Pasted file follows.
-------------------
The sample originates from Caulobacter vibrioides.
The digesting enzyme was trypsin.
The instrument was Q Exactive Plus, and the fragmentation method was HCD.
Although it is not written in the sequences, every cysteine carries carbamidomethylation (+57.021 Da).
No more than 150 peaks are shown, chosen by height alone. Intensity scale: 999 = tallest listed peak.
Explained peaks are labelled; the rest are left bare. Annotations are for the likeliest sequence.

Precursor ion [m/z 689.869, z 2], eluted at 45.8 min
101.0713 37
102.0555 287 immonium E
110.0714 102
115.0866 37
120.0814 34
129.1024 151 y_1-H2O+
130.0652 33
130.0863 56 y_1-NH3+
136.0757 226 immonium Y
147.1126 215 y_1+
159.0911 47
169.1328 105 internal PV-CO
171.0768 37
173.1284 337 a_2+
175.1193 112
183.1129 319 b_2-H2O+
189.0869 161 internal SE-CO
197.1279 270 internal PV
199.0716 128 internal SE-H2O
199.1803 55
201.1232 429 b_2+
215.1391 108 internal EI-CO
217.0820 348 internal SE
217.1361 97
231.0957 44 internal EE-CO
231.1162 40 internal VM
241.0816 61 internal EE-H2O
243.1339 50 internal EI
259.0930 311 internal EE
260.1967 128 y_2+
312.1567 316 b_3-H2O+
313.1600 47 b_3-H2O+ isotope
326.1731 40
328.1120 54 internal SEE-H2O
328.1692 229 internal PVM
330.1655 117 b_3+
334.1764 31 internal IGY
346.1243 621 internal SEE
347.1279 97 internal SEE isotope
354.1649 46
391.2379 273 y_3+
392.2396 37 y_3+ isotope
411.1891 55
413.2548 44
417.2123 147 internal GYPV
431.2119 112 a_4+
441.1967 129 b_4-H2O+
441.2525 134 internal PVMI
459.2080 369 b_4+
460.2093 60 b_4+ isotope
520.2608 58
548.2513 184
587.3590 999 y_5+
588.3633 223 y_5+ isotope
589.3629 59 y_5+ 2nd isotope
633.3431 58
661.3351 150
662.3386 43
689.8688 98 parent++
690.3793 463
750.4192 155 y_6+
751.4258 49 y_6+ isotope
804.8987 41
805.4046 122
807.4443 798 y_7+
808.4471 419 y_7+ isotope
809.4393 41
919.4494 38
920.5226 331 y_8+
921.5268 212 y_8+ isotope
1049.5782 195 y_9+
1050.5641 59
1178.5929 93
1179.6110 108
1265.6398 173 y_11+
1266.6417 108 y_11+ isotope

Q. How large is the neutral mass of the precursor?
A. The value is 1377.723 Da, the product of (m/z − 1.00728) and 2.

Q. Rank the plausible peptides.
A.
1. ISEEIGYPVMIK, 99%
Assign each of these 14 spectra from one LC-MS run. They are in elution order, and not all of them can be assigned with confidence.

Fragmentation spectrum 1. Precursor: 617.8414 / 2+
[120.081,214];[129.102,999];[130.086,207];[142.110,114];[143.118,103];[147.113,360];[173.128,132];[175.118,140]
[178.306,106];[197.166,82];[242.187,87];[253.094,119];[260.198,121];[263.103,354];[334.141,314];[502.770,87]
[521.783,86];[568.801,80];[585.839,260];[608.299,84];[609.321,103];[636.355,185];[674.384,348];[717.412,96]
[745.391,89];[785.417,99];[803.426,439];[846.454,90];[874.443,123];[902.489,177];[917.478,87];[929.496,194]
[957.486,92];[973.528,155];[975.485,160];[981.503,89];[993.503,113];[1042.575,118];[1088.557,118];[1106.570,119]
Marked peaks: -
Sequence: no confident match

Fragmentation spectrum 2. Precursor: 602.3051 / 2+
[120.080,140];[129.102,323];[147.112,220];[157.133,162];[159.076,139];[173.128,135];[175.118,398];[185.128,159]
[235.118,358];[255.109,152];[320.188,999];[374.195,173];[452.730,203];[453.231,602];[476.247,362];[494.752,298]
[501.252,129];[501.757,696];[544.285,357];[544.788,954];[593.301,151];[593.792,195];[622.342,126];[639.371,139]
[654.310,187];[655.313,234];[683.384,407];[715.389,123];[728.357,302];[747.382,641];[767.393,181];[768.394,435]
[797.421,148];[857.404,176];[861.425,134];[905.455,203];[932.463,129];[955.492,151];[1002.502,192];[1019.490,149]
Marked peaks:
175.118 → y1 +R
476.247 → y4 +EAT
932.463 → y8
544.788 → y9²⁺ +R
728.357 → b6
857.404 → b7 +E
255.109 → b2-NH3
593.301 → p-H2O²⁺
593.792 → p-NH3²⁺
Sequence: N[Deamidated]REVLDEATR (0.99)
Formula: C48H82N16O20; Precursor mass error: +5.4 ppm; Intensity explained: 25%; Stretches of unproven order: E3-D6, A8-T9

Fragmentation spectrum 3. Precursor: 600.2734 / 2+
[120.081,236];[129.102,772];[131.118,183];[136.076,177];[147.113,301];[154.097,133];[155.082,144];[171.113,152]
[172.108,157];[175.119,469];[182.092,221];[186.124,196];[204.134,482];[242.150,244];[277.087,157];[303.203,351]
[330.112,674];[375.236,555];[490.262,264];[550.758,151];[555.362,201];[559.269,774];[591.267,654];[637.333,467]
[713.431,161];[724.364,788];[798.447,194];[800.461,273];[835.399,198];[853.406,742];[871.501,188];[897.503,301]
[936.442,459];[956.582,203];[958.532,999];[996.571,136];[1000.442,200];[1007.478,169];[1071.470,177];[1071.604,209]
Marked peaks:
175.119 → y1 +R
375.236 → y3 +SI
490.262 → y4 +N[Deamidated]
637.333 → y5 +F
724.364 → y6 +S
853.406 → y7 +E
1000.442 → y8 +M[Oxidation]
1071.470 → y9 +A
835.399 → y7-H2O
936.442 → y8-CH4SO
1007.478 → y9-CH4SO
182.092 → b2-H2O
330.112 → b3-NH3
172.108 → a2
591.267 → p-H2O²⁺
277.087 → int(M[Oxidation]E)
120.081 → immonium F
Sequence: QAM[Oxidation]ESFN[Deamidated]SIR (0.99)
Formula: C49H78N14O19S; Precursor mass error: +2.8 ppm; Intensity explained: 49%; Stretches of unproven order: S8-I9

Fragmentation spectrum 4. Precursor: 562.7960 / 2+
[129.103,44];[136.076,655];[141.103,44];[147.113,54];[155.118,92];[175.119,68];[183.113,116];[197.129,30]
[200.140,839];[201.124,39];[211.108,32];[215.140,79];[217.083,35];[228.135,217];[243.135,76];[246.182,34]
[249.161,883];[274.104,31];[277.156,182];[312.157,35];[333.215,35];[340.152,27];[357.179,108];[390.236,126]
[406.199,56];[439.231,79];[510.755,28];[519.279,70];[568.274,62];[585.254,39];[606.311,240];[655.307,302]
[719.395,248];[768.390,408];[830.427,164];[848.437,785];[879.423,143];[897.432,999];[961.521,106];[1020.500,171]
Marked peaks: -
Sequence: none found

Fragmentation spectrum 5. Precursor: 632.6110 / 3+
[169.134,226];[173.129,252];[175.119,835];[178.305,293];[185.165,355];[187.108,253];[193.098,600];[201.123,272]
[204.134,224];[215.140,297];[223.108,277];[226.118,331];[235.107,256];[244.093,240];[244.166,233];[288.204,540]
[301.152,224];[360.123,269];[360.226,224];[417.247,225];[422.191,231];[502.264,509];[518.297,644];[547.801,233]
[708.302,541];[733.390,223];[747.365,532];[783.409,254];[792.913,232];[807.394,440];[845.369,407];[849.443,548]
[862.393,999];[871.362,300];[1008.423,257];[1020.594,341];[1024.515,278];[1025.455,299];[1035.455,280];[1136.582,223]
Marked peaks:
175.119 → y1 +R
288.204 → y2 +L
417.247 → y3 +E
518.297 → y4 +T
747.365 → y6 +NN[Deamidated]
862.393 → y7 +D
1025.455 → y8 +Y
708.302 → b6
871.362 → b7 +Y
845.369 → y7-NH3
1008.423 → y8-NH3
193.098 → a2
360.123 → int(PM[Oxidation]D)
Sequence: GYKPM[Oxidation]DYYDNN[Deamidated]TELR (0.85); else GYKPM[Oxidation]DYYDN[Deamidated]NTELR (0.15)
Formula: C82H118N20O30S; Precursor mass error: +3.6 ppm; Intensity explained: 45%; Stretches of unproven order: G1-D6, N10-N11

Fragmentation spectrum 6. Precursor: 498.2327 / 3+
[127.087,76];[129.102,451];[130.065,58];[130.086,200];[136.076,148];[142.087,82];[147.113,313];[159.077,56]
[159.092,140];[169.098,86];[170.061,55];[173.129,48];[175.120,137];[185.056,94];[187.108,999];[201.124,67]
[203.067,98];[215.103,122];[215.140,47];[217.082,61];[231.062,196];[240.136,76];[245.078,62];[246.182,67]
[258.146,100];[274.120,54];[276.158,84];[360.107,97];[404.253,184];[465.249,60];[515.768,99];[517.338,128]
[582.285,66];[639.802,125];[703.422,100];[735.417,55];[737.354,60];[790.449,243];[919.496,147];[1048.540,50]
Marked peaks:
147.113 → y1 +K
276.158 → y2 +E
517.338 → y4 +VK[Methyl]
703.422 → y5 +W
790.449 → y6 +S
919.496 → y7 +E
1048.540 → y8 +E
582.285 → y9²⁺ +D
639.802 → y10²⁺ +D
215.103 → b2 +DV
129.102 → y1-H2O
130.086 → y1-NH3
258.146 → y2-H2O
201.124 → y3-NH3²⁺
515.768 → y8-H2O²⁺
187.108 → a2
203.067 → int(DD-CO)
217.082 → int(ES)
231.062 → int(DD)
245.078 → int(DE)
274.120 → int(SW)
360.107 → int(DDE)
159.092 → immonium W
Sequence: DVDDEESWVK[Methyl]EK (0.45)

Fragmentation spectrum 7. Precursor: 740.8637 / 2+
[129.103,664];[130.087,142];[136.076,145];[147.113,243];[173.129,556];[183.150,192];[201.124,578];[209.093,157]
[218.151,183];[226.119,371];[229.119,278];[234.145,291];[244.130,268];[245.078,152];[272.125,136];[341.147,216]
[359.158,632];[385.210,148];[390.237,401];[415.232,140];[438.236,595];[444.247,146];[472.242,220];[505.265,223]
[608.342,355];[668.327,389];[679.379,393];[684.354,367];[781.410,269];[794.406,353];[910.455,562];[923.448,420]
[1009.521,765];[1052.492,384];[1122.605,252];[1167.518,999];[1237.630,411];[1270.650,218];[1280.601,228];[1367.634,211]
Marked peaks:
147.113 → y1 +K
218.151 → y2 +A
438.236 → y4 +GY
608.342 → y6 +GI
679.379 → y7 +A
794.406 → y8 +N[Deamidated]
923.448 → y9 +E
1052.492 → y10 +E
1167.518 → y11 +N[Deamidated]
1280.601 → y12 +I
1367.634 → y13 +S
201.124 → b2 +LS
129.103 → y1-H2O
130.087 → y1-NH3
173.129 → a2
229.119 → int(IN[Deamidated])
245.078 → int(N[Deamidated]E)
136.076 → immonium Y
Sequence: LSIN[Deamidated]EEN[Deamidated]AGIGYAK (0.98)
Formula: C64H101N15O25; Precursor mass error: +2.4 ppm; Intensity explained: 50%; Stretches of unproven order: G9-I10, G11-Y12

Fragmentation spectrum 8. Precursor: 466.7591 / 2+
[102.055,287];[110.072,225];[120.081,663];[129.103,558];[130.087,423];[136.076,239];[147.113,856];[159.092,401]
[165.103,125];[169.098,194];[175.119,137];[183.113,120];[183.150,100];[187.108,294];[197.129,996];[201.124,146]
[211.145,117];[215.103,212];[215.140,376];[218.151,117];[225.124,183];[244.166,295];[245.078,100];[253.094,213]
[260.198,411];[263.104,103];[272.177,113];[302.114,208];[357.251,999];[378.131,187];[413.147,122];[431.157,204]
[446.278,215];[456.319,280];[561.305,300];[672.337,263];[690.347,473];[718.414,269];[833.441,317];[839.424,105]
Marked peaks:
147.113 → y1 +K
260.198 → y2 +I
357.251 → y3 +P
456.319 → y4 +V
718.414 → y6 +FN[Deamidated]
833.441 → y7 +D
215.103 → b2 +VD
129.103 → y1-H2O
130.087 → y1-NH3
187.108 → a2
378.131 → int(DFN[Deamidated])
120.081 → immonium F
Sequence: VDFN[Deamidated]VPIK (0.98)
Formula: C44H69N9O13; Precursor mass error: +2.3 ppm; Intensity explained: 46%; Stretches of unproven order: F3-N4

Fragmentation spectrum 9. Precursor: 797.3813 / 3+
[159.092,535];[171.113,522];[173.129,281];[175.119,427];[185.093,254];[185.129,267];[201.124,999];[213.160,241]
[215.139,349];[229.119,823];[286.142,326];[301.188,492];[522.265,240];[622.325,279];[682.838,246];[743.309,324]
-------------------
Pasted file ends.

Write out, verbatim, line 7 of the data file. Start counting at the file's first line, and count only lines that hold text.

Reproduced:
Precursor ion [m/z 689.869, z 2], eluted at 45.8 min